George S. Ledyard
I completely agree with you. This is a failure on the part of the Shihan or other senior instructor(s). It's one thing to leave someone on his own to figure things out. Its quite another to keep promoting him and letting him open a dojo when all he is doing is passing on very bad habits to his students and ruining another generation of practitioners. I think it is wrong. I have publicly objected to this repeatedly. The transmission is largely broken.
It is our responsibility to fix this. No one else's. The folks who created the problem will not be the ones to create the solution. Much of the discussion on the forums here revolves around different folks take on what the issues are and what the solutions are. That is why there is hope. The folks who created the problems with the transmission are not discussing anything. They are not looking for new ideas or alternative methods. They decided these things long ago and are not interested in change. The best of them will at least give you some encouragement if you show signs of trying to do better yourself. The worst of them will actively stand in your way.
Well if you ask me the transmission was broken right at Morihei Ueshiba. He learned what he needed to know from his teachers, but he never created a pedagogical method to pass it on. The default pedagogy of mainline aikido was basically adapted from Daito-ryu without much thought about whether and how it should be changed to transmit the essence of this new art. Some of Ueshiba's students (Shioda, Tohei, Mochizuki, Tomiki, etc.) thought they could improve on the default method and broke off and started their own organizations to teach their methods, but I don't think any of them really succeeded at capturing what Ueshiba was doing in a way that could be reliably transmitted.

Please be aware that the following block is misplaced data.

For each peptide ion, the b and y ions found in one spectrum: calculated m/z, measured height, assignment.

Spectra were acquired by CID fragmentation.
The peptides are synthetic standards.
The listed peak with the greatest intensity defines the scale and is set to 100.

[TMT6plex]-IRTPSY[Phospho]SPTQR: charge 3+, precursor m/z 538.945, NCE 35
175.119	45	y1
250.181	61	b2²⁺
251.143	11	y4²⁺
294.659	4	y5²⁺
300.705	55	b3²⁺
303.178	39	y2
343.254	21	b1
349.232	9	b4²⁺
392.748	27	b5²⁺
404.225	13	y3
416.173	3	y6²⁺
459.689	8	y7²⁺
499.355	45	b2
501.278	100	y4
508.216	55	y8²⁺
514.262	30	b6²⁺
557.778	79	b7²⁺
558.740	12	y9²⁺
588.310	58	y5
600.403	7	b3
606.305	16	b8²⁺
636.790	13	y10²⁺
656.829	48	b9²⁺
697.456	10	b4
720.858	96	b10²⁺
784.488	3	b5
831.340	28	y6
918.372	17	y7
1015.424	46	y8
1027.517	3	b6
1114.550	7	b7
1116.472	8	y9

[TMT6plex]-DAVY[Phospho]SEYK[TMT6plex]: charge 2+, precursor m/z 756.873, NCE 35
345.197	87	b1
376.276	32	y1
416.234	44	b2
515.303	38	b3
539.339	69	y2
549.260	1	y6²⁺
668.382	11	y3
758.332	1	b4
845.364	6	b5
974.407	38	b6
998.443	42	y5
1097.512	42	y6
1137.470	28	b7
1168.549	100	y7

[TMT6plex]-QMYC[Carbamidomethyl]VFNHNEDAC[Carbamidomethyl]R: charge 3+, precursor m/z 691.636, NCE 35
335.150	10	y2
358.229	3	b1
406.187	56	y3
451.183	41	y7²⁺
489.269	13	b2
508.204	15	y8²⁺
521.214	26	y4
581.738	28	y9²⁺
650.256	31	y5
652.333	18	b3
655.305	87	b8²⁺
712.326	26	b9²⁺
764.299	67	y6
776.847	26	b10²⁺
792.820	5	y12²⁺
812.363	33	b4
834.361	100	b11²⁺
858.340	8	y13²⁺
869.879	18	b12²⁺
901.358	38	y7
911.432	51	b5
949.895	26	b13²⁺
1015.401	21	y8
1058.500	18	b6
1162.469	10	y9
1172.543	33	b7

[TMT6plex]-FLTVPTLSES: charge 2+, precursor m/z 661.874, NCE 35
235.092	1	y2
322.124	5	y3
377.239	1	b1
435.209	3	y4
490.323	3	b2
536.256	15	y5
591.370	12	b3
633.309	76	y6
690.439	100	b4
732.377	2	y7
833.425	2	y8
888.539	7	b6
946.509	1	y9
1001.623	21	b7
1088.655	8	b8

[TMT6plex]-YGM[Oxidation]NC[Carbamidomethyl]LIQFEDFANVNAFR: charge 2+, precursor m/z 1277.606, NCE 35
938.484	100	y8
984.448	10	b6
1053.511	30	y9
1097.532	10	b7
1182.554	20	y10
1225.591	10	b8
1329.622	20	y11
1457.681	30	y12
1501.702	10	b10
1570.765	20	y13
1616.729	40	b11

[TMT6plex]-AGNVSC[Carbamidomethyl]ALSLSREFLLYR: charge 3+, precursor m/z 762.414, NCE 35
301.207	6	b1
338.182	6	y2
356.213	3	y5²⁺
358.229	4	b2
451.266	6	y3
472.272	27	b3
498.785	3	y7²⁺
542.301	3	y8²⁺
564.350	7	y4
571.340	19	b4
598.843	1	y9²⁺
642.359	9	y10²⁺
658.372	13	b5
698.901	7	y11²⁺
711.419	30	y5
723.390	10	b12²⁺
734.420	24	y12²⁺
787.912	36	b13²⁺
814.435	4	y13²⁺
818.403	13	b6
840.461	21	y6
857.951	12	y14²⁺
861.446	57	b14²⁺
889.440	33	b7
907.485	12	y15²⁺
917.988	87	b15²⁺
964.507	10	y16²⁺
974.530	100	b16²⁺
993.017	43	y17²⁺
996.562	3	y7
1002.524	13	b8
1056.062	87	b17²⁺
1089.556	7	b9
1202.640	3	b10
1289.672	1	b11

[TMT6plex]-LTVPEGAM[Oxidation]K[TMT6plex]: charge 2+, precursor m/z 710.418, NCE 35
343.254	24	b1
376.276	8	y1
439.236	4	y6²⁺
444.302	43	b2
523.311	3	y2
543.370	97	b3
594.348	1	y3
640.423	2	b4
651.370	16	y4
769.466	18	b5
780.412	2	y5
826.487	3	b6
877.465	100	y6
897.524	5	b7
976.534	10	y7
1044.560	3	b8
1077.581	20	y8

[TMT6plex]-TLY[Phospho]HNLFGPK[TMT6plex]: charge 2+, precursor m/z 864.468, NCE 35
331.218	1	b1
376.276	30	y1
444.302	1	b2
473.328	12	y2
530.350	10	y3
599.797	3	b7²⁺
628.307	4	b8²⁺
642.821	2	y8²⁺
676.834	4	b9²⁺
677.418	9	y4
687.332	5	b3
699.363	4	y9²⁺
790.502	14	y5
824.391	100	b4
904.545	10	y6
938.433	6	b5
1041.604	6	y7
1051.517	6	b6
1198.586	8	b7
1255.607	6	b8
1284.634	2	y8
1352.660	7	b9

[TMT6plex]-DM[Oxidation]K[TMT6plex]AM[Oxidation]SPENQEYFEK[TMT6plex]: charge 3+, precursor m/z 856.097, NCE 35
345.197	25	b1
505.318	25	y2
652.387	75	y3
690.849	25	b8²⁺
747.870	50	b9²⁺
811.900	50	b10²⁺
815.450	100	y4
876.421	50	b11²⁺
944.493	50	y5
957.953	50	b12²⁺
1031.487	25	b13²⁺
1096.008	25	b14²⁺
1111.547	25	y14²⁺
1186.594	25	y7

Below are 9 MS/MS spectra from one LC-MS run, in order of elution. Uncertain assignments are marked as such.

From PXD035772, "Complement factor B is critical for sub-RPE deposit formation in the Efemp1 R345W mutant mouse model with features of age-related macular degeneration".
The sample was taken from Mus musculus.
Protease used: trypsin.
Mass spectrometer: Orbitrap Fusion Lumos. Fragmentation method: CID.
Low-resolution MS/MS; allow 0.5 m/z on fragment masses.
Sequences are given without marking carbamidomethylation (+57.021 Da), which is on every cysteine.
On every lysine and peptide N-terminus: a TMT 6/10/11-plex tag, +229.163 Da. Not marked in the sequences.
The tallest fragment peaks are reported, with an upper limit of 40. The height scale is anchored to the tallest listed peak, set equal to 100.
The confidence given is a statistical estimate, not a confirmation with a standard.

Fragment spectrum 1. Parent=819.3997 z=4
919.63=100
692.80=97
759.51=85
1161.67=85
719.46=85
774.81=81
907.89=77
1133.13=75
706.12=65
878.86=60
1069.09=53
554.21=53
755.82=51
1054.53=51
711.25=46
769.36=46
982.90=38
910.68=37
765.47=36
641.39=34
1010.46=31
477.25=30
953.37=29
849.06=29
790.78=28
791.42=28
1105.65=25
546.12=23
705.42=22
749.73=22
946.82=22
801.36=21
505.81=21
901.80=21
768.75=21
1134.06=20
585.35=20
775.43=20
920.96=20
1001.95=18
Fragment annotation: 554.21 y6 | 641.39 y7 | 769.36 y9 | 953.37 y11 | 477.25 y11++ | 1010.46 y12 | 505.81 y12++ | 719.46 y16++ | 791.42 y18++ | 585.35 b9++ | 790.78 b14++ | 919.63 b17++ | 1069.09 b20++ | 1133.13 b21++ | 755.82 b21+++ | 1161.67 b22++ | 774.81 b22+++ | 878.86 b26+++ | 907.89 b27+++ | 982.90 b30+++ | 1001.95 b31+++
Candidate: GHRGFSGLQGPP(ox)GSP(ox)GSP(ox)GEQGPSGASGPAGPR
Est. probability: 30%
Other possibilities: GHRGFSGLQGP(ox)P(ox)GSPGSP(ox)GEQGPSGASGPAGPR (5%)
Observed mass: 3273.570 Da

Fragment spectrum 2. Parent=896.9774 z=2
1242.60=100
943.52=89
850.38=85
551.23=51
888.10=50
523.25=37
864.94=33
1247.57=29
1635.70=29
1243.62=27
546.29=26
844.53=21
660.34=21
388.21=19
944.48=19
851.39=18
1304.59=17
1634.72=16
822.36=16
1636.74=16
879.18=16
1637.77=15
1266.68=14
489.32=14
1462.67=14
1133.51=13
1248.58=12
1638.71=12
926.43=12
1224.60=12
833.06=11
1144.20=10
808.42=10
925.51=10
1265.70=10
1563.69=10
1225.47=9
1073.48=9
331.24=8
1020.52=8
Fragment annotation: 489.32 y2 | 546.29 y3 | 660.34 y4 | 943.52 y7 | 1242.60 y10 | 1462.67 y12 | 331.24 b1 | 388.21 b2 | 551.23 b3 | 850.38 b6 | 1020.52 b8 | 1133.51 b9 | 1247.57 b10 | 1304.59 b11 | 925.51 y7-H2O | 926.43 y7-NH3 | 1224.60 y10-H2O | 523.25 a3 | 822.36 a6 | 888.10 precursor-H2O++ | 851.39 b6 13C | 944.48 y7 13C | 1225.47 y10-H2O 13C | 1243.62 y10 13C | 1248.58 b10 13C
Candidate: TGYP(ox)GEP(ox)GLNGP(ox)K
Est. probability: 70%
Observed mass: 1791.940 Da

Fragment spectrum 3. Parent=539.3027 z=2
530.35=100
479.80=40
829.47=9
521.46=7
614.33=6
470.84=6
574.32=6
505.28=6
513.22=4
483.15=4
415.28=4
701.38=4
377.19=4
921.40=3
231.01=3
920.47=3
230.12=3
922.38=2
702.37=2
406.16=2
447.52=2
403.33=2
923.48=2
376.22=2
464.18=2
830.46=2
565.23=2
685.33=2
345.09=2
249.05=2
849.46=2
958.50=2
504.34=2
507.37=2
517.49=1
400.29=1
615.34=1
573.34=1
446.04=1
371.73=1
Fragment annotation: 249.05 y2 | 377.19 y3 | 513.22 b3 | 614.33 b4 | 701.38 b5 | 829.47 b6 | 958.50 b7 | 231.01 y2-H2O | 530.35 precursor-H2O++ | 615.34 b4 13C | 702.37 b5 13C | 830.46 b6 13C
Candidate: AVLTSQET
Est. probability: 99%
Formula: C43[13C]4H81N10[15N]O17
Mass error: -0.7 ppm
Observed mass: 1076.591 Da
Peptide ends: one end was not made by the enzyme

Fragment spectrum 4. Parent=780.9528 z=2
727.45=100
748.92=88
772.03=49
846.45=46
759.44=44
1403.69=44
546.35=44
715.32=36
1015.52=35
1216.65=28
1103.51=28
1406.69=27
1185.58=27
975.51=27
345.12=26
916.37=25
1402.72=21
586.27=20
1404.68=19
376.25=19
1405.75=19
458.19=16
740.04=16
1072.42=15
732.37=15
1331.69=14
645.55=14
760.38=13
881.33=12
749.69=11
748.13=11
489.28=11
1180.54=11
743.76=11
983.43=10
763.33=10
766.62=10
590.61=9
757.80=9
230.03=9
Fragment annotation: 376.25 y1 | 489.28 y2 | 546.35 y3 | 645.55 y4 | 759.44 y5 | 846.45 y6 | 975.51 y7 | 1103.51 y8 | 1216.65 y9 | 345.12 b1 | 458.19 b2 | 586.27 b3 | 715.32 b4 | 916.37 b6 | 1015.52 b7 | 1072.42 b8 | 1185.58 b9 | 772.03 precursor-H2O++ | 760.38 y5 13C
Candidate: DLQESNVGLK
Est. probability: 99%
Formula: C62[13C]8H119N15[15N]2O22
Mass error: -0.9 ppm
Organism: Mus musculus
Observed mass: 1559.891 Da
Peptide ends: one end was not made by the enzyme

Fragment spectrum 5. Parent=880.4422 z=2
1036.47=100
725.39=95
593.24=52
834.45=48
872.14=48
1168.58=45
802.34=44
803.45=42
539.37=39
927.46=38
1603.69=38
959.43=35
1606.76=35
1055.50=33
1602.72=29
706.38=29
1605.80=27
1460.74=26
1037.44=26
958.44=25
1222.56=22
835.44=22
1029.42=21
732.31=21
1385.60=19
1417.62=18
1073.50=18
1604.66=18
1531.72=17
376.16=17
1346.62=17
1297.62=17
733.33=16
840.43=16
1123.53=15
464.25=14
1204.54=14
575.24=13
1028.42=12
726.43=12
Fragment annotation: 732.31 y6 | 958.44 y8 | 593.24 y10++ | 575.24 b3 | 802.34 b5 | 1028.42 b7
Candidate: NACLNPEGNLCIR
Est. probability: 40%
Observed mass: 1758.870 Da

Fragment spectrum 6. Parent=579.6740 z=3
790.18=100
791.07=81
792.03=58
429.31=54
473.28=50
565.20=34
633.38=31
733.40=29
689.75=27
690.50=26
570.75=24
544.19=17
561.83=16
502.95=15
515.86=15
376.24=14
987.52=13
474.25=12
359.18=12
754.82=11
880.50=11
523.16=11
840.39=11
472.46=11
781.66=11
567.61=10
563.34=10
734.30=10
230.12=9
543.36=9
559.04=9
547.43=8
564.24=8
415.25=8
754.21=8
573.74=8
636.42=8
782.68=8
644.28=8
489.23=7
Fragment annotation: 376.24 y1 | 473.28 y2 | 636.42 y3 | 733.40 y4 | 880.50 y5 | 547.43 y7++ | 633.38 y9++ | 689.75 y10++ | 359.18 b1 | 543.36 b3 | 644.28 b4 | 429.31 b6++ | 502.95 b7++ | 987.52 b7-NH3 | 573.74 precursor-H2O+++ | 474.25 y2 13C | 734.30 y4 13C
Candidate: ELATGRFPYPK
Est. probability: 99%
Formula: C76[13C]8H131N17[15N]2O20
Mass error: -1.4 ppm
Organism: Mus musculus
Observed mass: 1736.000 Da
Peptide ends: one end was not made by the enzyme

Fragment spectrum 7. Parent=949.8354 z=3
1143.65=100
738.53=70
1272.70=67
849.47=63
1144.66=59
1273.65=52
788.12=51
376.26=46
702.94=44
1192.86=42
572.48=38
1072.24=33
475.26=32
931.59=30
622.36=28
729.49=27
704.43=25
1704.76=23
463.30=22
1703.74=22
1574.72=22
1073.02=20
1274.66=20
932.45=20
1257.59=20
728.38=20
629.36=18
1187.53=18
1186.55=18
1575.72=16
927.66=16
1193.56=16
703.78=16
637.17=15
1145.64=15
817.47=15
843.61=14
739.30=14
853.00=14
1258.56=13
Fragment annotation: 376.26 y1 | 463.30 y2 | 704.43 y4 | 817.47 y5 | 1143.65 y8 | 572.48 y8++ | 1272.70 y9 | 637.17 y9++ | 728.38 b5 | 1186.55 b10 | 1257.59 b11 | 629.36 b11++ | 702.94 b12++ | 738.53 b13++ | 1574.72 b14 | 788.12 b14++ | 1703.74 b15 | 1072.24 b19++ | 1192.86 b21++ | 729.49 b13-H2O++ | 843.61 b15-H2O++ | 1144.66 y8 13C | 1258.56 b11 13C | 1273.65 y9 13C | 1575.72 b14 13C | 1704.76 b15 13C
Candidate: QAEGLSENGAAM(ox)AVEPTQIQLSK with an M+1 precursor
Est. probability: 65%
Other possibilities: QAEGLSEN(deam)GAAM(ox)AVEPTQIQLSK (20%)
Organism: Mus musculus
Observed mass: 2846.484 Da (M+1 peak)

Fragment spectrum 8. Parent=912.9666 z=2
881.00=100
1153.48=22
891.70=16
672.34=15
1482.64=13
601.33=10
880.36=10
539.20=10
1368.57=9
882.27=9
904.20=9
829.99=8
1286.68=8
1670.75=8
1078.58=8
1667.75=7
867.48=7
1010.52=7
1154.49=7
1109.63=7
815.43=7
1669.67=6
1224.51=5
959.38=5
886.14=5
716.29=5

I think aikido is a good idea for an art in theory but one that as of yet has no good practical implementation. I'm not even sure if it's possible to come up with one, but I do believe that the only way to redeem the art and attain its true potential would be a wholesale overhaul of the existing training method. I simply cannot see this happening within a major group since most groups are essentially defined by their training method. If you start making large changes to that, you are pretty much putting yourself outside of your group.
Either way, it doesn't make much sense to expect the current training system to produce different results than it has been demonstrated to produce. Aikikai aikido is basically geared towards producing large numbers of practitioners who can look good doing complex techniques with a cooperative partner. The people that manage to go beyond this are rare, and they almost have to go against the system to do so. Think about much farther they could go in a system that was trying to help them get to their goal rather than impeding them.